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Notre Dame Radiation Laboratory conducts radiation, photochemistry research

| Tuesday, October 15, 2019

To many students, the nondescript concrete building on Library Quad is little more than a source of vague rumors. Its exterior ornamentation consists solely of block letters reading “Radiation Research.”

Contrary to campus legends, the Radiation Research Building, housing the Notre Dame Radiation Laboratory (NDRL), may not have 26 stories reaching underground, but what it does have is a world-class array of particle accelerators, lasers, spectrometers and other specialized equipment for probing the secrets of energy and matter.

 

Andrew Cameron | The Observer

Assistant research professor Aliaksandra Lisouskaya works on the Notre Dame Radiation Lab’s linear particle accelerator.

 

The groundwork for the NDRL was laid in the 1940s when the U.S. government required a high-power particle accelerator for radiation research relating to the Manhattan Project — the research effort to develop the nuclear bombs used in World War II. The only suitable machine in the Chicago region was owned by the Notre Dame Physics Department, housed in what is now the LaFortune Student Center. Former Notre Dame chemistry professor Milton Burton was commissioned by the U.S. government to perform the necessary research on the effects of ionizing radiation. In 1949, Burton formally established the NDRL, and the Radiation Research Building that now houses the lab was completed in 1963, funded by the Atomic Energy Commission.

The lab is now owned and primarily funded by the Office of Science within the U.S. Department of Energy. It has continued to perform research on the fundamental properties of radiation, as well as photochemical research. Ian Carmichael, NDRL Director since 2004, said the lab focuses on basic, rather than applied, research, but the research could have important applications in nuclear power.

“We do basic research investigating the fundamentals of radiation chemistry and, more recently, solar photochemistry as well,” he said. “The complementary thrust to radiation chemistry is targeted at basic understanding of radiation, but also to the impact of radiation chemistry on nuclear power, such as radiation degradation of reactor materials, very hot water in reactors and so on.”

While the Department of Energy is the main source of grant funding, Carmichael said the NDRL has received smaller grants from the National Science Foundation (NSF), National Institutes of Health (NIH), the U.S. military and the National Aeronautics and Space Administration (NASA), among other organizations. While the lab was previously operated on a government contract, Carmichael said that since 2004 there has been a cooperative agreement in place between the University and the government.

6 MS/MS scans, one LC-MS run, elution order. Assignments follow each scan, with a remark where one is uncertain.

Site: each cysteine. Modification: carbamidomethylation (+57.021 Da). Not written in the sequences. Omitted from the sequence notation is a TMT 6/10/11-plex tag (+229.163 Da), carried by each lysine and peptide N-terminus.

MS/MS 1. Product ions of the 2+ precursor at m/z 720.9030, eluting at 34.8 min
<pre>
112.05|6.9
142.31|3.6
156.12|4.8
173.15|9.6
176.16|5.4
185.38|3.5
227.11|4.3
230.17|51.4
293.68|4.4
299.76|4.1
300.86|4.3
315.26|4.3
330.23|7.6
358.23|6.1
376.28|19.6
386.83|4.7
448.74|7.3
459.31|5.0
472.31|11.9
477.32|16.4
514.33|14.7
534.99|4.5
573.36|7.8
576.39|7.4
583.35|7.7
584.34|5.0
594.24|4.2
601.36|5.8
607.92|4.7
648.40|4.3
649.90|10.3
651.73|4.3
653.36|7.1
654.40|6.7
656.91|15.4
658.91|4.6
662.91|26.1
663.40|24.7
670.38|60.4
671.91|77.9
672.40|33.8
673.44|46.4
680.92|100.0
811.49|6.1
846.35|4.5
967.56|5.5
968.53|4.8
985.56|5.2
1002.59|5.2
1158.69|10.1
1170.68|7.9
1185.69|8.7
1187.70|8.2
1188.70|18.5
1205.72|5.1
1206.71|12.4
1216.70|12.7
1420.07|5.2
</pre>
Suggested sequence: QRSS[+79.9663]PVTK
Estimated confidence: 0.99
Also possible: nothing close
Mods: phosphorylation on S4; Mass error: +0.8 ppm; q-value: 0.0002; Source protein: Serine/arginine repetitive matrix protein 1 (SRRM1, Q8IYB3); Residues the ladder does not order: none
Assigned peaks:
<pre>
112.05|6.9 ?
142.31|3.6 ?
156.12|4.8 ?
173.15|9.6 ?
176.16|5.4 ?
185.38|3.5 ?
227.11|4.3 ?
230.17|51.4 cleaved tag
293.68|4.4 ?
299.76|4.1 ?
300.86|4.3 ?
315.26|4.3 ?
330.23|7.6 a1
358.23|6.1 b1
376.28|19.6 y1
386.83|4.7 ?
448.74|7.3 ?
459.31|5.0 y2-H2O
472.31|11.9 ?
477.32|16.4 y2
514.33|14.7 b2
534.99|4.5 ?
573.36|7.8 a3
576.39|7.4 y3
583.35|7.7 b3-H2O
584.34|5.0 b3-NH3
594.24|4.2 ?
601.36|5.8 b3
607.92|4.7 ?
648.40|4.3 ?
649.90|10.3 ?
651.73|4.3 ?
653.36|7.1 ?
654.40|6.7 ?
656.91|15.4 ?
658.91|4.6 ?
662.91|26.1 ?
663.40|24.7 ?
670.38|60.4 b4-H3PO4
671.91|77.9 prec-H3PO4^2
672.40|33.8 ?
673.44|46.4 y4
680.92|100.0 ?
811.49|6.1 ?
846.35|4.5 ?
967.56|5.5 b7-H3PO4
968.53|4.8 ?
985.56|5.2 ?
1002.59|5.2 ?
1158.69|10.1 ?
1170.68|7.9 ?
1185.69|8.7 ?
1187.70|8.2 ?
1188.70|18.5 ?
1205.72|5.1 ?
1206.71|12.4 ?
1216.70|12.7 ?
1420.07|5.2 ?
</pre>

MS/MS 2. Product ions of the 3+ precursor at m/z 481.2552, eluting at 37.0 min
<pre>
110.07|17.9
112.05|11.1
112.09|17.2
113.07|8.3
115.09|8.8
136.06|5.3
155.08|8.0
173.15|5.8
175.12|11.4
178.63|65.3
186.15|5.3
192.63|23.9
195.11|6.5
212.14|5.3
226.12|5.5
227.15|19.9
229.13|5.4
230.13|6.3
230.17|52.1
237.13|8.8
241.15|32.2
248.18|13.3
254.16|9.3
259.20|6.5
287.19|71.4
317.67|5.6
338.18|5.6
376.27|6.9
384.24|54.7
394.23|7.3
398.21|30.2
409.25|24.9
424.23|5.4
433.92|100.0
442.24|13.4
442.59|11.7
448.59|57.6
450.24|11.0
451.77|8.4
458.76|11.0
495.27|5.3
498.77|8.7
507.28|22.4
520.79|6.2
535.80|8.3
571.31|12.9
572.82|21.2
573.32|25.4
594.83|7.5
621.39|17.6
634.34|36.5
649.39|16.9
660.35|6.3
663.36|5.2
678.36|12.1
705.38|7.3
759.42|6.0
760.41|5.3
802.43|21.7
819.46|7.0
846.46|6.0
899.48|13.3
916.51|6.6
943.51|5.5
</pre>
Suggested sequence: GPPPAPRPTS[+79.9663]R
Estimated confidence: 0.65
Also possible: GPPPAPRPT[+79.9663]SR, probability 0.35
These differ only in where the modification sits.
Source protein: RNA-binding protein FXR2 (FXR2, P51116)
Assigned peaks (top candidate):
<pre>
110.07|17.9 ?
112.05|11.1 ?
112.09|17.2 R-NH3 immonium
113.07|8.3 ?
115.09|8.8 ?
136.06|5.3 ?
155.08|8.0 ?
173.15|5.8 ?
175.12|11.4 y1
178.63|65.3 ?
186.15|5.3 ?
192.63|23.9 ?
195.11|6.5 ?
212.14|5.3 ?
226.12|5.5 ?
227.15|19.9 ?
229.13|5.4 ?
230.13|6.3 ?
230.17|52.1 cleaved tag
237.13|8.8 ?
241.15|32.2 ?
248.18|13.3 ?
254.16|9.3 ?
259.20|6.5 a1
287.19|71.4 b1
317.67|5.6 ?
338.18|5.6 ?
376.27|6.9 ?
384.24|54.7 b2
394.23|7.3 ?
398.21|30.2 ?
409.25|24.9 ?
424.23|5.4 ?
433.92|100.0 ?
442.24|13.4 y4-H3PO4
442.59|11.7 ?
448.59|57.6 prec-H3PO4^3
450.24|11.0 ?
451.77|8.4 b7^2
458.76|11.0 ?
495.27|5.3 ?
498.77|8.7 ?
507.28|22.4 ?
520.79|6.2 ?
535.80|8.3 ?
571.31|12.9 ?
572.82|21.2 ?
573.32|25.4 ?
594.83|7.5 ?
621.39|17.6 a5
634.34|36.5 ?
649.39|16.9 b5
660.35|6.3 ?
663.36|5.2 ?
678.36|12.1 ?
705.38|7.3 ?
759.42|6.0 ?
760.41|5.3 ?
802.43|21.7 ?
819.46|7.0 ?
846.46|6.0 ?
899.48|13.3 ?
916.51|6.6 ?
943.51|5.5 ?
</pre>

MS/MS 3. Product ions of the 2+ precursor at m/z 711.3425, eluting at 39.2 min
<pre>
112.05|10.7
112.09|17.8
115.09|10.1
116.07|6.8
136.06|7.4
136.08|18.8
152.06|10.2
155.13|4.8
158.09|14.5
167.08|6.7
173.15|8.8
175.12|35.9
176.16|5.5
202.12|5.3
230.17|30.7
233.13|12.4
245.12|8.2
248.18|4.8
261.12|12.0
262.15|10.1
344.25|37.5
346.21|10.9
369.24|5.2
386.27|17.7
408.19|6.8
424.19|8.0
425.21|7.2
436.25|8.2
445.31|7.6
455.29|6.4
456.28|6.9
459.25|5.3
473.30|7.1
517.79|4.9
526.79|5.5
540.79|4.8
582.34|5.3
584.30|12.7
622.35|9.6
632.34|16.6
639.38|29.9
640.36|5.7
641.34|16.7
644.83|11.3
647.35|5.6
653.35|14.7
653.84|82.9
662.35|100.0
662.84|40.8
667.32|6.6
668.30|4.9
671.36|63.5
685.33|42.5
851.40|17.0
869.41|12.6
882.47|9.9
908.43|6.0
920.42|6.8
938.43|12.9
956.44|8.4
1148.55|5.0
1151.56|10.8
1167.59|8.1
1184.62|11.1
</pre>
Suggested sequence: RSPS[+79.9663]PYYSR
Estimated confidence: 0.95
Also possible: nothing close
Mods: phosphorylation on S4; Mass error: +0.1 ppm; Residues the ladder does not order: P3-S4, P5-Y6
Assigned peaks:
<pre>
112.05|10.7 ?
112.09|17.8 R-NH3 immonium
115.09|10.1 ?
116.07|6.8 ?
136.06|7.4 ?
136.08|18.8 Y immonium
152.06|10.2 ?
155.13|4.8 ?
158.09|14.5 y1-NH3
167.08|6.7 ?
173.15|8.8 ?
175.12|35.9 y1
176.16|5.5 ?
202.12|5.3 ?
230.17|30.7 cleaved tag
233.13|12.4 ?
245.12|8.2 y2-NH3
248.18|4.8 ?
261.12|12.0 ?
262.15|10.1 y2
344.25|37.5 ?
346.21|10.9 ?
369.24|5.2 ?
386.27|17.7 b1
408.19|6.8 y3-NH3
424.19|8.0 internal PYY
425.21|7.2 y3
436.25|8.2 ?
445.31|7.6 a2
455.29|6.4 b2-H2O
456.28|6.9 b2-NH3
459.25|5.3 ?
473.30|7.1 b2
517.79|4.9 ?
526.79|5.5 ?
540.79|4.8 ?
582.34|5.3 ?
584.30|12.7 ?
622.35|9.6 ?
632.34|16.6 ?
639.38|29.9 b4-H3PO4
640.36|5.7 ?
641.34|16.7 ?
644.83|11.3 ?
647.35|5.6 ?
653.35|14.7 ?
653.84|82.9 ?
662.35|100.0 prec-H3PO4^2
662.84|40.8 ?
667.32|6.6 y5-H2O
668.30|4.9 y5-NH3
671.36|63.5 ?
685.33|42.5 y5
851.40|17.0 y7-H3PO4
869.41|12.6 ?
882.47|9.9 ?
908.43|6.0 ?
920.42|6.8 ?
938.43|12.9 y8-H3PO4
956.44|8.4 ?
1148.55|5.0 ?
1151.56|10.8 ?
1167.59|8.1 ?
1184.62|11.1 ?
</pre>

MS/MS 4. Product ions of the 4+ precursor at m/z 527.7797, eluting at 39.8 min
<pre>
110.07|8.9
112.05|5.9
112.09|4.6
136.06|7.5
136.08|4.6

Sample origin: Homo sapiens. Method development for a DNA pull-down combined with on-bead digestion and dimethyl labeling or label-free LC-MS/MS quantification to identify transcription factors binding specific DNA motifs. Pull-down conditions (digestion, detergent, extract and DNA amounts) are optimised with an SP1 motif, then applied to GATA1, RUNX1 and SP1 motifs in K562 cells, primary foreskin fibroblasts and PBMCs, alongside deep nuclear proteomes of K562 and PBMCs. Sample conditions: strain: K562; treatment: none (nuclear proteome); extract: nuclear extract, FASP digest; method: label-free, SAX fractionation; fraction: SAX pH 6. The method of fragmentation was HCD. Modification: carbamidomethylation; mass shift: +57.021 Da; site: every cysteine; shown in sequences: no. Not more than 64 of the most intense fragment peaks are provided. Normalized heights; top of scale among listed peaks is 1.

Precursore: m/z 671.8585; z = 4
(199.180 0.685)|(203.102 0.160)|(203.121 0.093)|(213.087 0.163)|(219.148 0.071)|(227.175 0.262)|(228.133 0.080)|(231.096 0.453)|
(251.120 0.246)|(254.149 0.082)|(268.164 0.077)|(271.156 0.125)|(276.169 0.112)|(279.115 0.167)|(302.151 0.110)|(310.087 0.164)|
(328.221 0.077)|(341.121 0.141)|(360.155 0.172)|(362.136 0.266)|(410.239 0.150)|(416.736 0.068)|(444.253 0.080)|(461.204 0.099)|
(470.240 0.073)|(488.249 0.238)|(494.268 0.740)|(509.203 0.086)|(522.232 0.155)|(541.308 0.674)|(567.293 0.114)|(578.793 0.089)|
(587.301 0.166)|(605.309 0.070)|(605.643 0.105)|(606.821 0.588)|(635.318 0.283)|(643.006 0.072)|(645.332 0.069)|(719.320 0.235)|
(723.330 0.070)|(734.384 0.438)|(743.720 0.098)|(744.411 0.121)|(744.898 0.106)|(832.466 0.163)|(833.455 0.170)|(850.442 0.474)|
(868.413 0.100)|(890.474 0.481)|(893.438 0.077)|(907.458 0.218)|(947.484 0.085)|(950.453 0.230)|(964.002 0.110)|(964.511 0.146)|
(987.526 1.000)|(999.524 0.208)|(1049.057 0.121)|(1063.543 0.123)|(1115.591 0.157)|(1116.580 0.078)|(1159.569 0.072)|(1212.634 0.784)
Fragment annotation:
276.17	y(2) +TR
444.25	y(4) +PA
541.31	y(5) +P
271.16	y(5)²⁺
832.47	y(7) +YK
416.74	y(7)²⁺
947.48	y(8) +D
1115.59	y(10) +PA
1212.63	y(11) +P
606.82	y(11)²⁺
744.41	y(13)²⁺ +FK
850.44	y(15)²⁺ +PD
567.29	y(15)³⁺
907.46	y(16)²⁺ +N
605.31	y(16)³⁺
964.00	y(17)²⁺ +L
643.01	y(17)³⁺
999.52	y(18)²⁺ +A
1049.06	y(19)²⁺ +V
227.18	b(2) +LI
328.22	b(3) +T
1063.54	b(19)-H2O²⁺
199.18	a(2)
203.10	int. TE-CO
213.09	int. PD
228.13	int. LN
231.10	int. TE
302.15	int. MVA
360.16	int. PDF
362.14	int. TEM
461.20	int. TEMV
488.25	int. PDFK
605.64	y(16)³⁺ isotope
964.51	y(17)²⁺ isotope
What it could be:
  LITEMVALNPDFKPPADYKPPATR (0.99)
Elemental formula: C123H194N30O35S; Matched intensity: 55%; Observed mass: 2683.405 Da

The NDRL houses a linear particle accelerator, as well as several Van de Graaff accelerators. Additionally, the lab has a scientific glassblower and a machinist on staff who provide specialty components and equipment maintenance to the NDRL and other science departments on campus. Radiation research remains the lab’s focus, Carmichael said, but photochemical research has become a secondary aim of the lab in recent years.

 

Andrew Cameron | The Observer

The control room of the linear particle accelerator allows researchers to remotely control the accelerator from outside the chamber. Particle accelerators are used to monitor the radiation released when particles collide with a target, allowing researchers to gain insight into the composition of subatomic particles.

 

“Maybe 25% of our resources go towards our solar photochemistry program,” Carmichael said. “That includes trying to understand the fundamentals of solar cells. The big thing in solar energy nowadays is Perovskite solar cells, and we have a program trying to figure out what goes wrong … for some reason they work very well but they don’t last very long, so we’re trying to figure out why they break down and how we can stop that.”

The remainder of the resources are dedicated to radiation-related matters, Carmichael said.

“The rest goes towards radiation chemistry, which is the high-energy electrons, the gamma rays and so on,” he said. “We’re looking at the effects of stress and radiation-enhanced corrosion on aqueous solutions mainly, but also in materials in aqueous solution in nuclear reactors. Why reactors only live for 40 years, for example.”

Carmichael noted the NDRL has never done classified work, partly because the building does not meet the necessary security standards.

Aliaksandra Lisouskaya received her Ph.D. in Belarus and is now working as an assistant research professor at Notre Dame, conducting research on radiation chemistry and photochemistry at the NDRL. The equipment available at the NDRL, she said, offers unique research opportunities.

“You can find linacs [linear particle accelerators] at other places, but here there is just much more,” Lisouskaya said.

While the NDRL doesn’t build devices or research potential applications, Carmichael said it has made valuable contributions to science.

“Over the years, we’ve published perhaps 5,000 papers from NDRL in all kinds of journals,” Carmichael said. “Many of these papers have had a huge impact, but we’re not here to promote anything in particular.”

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About Andrew Cameron

Andrew is a senior from Orange County, California. He is an associate news editor at the Observer, and is majoring in Biological Sciences and English. While he has greatly enjoyed his time at Notre Dame, during the winter months he often wonders why he ever left the perennial warmth of Southern California.

Contact Andrew